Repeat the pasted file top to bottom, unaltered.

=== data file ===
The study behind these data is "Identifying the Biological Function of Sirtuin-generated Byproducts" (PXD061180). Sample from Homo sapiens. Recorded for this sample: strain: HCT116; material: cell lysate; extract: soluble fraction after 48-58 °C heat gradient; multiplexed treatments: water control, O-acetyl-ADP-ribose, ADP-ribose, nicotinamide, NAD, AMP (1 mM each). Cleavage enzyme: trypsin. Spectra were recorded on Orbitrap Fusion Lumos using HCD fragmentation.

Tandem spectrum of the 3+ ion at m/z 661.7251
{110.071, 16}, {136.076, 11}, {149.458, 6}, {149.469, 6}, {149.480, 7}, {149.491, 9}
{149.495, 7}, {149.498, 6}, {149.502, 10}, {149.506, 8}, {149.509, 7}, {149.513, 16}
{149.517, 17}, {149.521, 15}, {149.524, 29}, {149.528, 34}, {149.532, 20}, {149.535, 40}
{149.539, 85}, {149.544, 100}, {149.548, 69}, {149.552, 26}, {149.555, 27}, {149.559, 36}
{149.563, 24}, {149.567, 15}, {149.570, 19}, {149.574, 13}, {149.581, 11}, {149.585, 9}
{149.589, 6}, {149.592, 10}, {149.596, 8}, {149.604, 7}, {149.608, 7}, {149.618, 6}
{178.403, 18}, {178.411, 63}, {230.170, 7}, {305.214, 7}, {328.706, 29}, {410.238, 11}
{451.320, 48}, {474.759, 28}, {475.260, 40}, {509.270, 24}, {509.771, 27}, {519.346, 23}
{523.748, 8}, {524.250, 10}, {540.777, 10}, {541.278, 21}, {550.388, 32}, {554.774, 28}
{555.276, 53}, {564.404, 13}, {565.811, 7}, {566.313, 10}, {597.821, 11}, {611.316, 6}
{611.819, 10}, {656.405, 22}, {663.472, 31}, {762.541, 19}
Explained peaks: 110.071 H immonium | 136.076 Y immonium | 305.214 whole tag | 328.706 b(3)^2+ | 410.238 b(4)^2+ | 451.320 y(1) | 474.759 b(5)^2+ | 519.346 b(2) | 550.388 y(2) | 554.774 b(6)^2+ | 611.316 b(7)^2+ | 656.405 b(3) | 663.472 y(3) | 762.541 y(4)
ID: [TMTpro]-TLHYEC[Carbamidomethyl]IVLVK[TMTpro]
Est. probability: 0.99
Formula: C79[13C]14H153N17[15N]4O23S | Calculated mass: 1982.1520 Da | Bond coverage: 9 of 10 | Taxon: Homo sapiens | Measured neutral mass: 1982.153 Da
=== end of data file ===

The study behind these data is "Identifying the Biological Function of Sirtuin-generated Byproducts" (PXD061180). Sample from Homo sapiens. Recorded for this sample: strain: HCT116; material: cell lysate; extract: soluble fraction after 48-58 °C heat gradient; multiplexed treatments: water control, O-acetyl-ADP-ribose, ADP-ribose, nicotinamide, NAD, AMP (1 mM each). Cleavage enzyme: trypsin. Spectra were recorded on Orbitrap Fusion Lumos using HCD fragmentation.

Tandem spectrum of the 3+ ion at m/z 661.7251
{110.071, 16}, {136.076, 11}, {149.458, 6}, {149.469, 6}, {149.480, 7}, {149.491, 9}
{149.495, 7}, {149.498, 6}, {149.502, 10}, {149.506, 8}, {149.509, 7}, {149.513, 16}
{149.517, 17}, {149.521, 15}, {149.524, 29}, {149.528, 34}, {149.532, 20}, {149.535, 40}
{149.539, 85}, {149.544, 100}, {149.548, 69}, {149.552, 26}, {149.555, 27}, {149.559, 36}
{149.563, 24}, {149.567, 15}, {149.570, 19}, {149.574, 13}, {149.581, 11}, {149.585, 9}
{149.589, 6}, {149.592, 10}, {149.596, 8}, {149.604, 7}, {149.608, 7}, {149.618, 6}
{178.403, 18}, {178.411, 63}, {230.170, 7}, {305.214, 7}, {328.706, 29}, {410.238, 11}
{451.320, 48}, {474.759, 28}, {475.260, 40}, {509.270, 24}, {509.771, 27}, {519.346, 23}
{523.748, 8}, {524.250, 10}, {540.777, 10}, {541.278, 21}, {550.388, 32}, {554.774, 28}
{555.276, 53}, {564.404, 13}, {565.811, 7}, {566.313, 10}, {597.821, 11}, {611.316, 6}
{611.819, 10}, {656.405, 22}, {663.472, 31}, {762.541, 19}
Explained peaks: 110.071 H immonium | 136.076 Y immonium | 305.214 whole tag | 328.706 b(3)^2+ | 410.238 b(4)^2+ | 451.320 y(1) | 474.759 b(5)^2+ | 519.346 b(2) | 550.388 y(2) | 554.774 b(6)^2+ | 611.316 b(7)^2+ | 656.405 b(3) | 663.472 y(3) | 762.541 y(4)
ID: [TMTpro]-TLHYEC[Carbamidomethyl]IVLVK[TMTpro]
Est. probability: 0.99
Formula: C79[13C]14H153N17[15N]4O23S | Calculated mass: 1982.1520 Da | Bond coverage: 9 of 10 | Taxon: Homo sapiens | Measured neutral mass: 1982.153 Da